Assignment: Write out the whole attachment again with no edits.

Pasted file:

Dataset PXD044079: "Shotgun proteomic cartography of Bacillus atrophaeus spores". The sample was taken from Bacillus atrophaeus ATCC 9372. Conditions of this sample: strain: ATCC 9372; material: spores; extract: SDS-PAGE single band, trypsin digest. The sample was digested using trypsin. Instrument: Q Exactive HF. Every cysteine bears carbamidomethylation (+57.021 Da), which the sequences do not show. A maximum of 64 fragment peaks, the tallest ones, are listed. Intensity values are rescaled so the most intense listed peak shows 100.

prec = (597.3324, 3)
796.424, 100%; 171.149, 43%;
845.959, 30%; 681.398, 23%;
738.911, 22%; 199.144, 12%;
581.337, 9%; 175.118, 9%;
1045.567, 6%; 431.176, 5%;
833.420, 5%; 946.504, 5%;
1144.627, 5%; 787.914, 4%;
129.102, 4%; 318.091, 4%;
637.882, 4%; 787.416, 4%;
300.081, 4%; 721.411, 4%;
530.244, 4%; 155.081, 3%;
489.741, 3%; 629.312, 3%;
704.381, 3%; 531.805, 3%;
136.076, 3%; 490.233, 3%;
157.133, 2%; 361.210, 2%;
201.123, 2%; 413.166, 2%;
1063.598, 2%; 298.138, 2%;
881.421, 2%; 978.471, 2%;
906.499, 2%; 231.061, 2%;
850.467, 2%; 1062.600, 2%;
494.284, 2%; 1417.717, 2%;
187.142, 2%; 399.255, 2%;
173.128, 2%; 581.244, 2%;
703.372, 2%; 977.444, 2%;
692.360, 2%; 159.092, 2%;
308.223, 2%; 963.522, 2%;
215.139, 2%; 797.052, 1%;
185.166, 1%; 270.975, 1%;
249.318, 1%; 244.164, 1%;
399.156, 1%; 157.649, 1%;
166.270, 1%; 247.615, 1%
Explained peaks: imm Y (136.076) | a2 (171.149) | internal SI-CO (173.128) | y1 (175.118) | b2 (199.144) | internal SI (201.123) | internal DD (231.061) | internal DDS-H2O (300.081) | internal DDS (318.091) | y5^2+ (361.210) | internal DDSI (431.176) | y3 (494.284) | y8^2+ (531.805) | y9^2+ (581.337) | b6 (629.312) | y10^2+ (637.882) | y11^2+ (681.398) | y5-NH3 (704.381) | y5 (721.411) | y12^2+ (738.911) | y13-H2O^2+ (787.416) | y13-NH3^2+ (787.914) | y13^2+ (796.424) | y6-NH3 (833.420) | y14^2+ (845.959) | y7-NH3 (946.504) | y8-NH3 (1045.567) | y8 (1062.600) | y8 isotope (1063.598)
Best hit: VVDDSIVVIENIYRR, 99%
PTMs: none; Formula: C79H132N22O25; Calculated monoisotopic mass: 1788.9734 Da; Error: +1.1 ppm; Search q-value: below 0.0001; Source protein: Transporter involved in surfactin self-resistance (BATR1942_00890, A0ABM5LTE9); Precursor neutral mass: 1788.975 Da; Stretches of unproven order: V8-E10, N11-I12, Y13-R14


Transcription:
Dataset PXD044079: "Shotgun proteomic cartography of Bacillus atrophaeus spores". The sample was taken from Bacillus atrophaeus ATCC 9372. Conditions of this sample: strain: ATCC 9372; material: spores; extract: SDS-PAGE single band, trypsin digest. The sample was digested using trypsin. Instrument: Q Exactive HF. Every cysteine bears carbamidomethylation (+57.021 Da), which the sequences do not show. A maximum of 64 fragment peaks, the tallest ones, are listed. Intensity values are rescaled so the most intense listed peak shows 100.

prec = (597.3324, 3)
796.424, 100%; 171.149, 43%;
845.959, 30%; 681.398, 23%;
738.911, 22%; 199.144, 12%;
581.337, 9%; 175.118, 9%;
1045.567, 6%; 431.176, 5%;
833.420, 5%; 946.504, 5%;
1144.627, 5%; 787.914, 4%;
129.102, 4%; 318.091, 4%;
637.882, 4%; 787.416, 4%;
300.081, 4%; 721.411, 4%;
530.244, 4%; 155.081, 3%;
489.741, 3%; 629.312, 3%;
704.381, 3%; 531.805, 3%;
136.076, 3%; 490.233, 3%;
157.133, 2%; 361.210, 2%;
201.123, 2%; 413.166, 2%;
1063.598, 2%; 298.138, 2%;
881.421, 2%; 978.471, 2%;
906.499, 2%; 231.061, 2%;
850.467, 2%; 1062.600, 2%;
494.284, 2%; 1417.717, 2%;
187.142, 2%; 399.255, 2%;
173.128, 2%; 581.244, 2%;
703.372, 2%; 977.444, 2%;
692.360, 2%; 159.092, 2%;
308.223, 2%; 963.522, 2%;
215.139, 2%; 797.052, 1%;
185.166, 1%; 270.975, 1%;
249.318, 1%; 244.164, 1%;
399.156, 1%; 157.649, 1%;
166.270, 1%; 247.615, 1%
Explained peaks: imm Y (136.076) | a2 (171.149) | internal SI-CO (173.128) | y1 (175.118) | b2 (199.144) | internal SI (201.123) | internal DD (231.061) | internal DDS-H2O (300.081) | internal DDS (318.091) | y5^2+ (361.210) | internal DDSI (431.176) | y3 (494.284) | y8^2+ (531.805) | y9^2+ (581.337) | b6 (629.312) | y10^2+ (637.882) | y11^2+ (681.398) | y5-NH3 (704.381) | y5 (721.411) | y12^2+ (738.911) | y13-H2O^2+ (787.416) | y13-NH3^2+ (787.914) | y13^2+ (796.424) | y6-NH3 (833.420) | y14^2+ (845.959) | y7-NH3 (946.504) | y8-NH3 (1045.567) | y8 (1062.600) | y8 isotope (1063.598)
Best hit: VVDDSIVVIENIYRR, 99%
PTMs: none; Formula: C79H132N22O25; Calculated monoisotopic mass: 1788.9734 Da; Error: +1.1 ppm; Search q-value: below 0.0001; Source protein: Transporter involved in surfactin self-resistance (BATR1942_00890, A0ABM5LTE9); Precursor neutral mass: 1788.975 Da; Stretches of unproven order: V8-E10, N11-I12, Y13-R14